The question I have yet to answer is, why now?  Although the lines between “us” and “them” are not so neatly drawn as in, say, a Bond film, they are still there in the Americans.  What does this show say about our cultural understanding of Russians in America?


I have been told that I am not giving the show enough credit, and that further episodes will reveal it as an allegory that shows the struggles and triumphs of both sides of the story.  I hope that such is the case.

In the meantime, I’ll stick to Homeland.

Twenty-three year old NYC resident, undergraduate at Fordham University, journalist-in-training at WFUV, freelance writer, amateur philosopher, occasional photographer, music-enthusiast, Abe Lincoln fangirl.


Text Message Decoder and the Myth of Miscommunication

I am a product of my generation – Generation Y.  Among many other things, we are characterized by our relationship to technology (obviously) and have lived through several breakthroughs in interpersonal communication: the birth and growth of social media, e-mail as an essential mode of business correspondence, and text messaging.

Bringing us ever closer.

Bringing us ever closer.

Oh, texting. How we watched you grow from a little T-9 SMS application to such a pervasive pastime that QWERTY keyboards became a standard feature on most cellphones.  My friends, siblings, and I have a comprehensive understanding of text message communication because we’ve been doing it since middle school (Sorry Mrs. Cleary) which is why I am so sick of reading articles about texting causing miscommunication.  My generation knows how to communicate more effectively through text messages than we are given credit for, and I aim to prove it.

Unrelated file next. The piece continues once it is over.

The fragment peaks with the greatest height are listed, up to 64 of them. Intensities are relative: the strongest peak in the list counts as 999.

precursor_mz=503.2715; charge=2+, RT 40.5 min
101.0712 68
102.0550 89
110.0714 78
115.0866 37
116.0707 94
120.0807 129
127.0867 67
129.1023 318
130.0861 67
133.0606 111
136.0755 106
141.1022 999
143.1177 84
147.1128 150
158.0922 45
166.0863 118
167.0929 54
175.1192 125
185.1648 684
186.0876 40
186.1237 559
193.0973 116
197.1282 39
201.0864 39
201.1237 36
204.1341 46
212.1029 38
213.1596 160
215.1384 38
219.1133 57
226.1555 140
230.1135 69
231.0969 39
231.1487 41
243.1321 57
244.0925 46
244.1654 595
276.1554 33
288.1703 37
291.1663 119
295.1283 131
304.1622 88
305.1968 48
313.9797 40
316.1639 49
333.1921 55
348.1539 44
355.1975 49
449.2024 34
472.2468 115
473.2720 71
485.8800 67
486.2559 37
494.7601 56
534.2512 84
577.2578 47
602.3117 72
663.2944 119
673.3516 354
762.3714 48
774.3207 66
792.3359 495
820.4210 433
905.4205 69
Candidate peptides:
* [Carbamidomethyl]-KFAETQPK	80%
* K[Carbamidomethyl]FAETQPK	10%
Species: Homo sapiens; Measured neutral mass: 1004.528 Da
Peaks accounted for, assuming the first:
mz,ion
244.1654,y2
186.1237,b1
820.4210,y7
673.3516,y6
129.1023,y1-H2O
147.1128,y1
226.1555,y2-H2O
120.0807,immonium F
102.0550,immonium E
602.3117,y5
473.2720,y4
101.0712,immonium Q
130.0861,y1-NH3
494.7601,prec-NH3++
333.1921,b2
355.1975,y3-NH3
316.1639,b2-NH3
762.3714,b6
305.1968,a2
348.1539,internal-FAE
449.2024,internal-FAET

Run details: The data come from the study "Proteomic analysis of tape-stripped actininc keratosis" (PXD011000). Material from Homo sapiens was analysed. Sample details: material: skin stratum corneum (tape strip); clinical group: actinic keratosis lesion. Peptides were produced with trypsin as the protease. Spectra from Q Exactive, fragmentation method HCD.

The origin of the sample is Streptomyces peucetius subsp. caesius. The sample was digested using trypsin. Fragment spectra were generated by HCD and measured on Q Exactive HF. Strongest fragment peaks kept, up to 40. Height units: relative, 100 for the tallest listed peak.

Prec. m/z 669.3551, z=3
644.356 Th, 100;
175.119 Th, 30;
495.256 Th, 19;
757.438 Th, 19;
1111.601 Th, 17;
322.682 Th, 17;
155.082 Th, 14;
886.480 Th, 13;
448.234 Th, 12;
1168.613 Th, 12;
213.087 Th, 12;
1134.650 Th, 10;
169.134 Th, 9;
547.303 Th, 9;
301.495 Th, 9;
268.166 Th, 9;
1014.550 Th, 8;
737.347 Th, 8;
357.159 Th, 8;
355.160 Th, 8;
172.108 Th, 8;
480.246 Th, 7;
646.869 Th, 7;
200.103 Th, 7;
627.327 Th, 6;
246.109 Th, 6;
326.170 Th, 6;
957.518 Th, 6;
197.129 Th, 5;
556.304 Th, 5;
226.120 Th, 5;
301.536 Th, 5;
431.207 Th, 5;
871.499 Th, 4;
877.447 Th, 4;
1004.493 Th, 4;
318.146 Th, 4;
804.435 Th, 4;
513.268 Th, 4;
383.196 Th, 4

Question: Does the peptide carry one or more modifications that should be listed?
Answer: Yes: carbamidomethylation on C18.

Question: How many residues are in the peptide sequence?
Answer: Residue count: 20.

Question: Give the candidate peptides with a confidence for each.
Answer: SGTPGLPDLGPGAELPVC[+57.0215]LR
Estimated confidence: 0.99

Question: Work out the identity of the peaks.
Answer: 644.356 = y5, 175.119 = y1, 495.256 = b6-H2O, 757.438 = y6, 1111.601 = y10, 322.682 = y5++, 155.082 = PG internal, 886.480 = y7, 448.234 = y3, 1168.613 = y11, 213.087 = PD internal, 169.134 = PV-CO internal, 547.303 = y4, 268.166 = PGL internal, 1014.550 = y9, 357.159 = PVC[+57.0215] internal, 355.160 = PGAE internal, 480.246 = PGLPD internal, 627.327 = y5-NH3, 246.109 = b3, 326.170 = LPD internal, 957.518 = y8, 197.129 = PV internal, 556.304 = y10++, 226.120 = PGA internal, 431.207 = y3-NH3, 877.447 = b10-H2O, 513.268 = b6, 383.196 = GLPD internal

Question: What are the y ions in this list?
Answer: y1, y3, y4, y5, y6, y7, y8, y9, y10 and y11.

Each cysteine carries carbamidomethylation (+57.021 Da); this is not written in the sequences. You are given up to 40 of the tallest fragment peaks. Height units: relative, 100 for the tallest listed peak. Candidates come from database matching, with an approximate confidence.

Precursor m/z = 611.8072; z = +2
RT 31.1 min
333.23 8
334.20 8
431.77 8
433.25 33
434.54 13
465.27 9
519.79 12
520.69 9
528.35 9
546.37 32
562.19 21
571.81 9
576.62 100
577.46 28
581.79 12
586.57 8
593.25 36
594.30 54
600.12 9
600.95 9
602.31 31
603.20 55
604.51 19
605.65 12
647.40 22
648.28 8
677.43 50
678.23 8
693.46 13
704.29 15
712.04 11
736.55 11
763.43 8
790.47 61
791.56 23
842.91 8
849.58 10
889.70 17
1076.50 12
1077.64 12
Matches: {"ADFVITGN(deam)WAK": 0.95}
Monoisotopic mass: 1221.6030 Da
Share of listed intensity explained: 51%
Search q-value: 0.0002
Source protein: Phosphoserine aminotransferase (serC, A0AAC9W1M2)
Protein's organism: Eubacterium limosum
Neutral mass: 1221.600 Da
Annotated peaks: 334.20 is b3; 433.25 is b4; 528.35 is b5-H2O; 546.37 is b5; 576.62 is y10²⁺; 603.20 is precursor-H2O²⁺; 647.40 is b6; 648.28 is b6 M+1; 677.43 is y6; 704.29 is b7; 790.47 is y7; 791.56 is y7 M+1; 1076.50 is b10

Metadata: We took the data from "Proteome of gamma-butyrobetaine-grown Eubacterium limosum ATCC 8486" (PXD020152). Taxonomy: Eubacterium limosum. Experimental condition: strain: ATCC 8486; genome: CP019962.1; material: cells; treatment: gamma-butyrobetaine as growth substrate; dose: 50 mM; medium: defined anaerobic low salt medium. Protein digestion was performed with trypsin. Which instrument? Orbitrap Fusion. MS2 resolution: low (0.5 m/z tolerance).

The following may seem like common sense to many people my age, which I hope will emphasize my point.


My first example dissects “hey,” a standard greeting with more than one layer of meaning depending on the number of y’s at the end.  (I’m not even kidding.  It may seem like I’m digging too far into minutia of all this, but trust me.)

  • “hey” is a simple way to establish contact.
  • “heyy” demonstrates more enthusiasm, and perhaps an affection for the recipient.
  • “heyyy” is sometimes used in booty-calls (booty-texts?) and definitely communicates attraction.
  • “heyyyy” translates directly to “I’m intoxicated.”

I do not make the rules, I only abide by them. (This is general knowledge, as evidenced by the fact that I am not the first person to map this out.)


I do not know when it was decided that “:)” stood for a smile, or happiness, or amusement, but ever since than simple combinations of available characters have been used to demonstrate specific feelings or reactions.



I have read that text messaging lacks emotion, which is untrue in my experience.  The type of emoticon one uses to respond to a message or punctuate their own says a lot about the idea being exchanged.  For example:

“I’m leaving now:”
I’m leaving now : D
I’m leaving now : (
I’m leaving now >: (